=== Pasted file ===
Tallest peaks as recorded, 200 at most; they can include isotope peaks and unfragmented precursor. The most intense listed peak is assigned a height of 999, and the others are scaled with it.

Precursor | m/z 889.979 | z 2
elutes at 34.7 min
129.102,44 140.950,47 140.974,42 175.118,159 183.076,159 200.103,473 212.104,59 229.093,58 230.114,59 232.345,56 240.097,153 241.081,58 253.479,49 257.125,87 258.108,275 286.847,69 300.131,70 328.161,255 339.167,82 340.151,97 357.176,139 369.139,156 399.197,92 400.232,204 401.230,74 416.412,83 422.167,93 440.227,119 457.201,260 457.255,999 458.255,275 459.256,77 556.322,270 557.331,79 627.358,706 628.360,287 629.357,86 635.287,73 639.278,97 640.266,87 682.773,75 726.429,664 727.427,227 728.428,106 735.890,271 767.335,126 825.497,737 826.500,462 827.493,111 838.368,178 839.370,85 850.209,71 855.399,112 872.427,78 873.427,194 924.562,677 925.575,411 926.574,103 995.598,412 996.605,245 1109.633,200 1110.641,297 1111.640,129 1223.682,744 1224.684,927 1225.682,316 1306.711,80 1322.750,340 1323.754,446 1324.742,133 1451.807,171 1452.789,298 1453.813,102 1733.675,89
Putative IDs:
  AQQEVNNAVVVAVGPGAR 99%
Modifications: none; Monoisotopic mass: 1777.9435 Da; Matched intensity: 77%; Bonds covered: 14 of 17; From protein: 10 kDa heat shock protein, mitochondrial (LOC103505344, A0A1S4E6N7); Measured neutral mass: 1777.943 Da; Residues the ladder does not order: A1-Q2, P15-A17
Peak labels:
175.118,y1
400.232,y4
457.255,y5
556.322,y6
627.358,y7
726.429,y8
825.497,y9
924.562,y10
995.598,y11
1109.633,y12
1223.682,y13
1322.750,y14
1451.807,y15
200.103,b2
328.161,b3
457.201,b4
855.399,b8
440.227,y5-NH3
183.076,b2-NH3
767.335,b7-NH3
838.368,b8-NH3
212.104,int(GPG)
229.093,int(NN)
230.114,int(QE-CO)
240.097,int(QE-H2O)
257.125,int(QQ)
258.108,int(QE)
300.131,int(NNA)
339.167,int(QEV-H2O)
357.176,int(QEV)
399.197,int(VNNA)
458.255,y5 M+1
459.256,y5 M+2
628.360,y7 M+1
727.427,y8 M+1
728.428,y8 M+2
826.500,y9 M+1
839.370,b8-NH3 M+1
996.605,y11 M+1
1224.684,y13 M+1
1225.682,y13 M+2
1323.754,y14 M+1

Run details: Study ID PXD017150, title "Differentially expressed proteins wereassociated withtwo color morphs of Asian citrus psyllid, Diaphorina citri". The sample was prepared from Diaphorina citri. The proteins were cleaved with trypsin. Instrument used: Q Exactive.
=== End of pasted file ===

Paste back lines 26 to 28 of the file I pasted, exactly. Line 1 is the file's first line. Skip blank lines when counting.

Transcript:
440.227,y5-NH3
183.076,b2-NH3
767.335,b7-NH3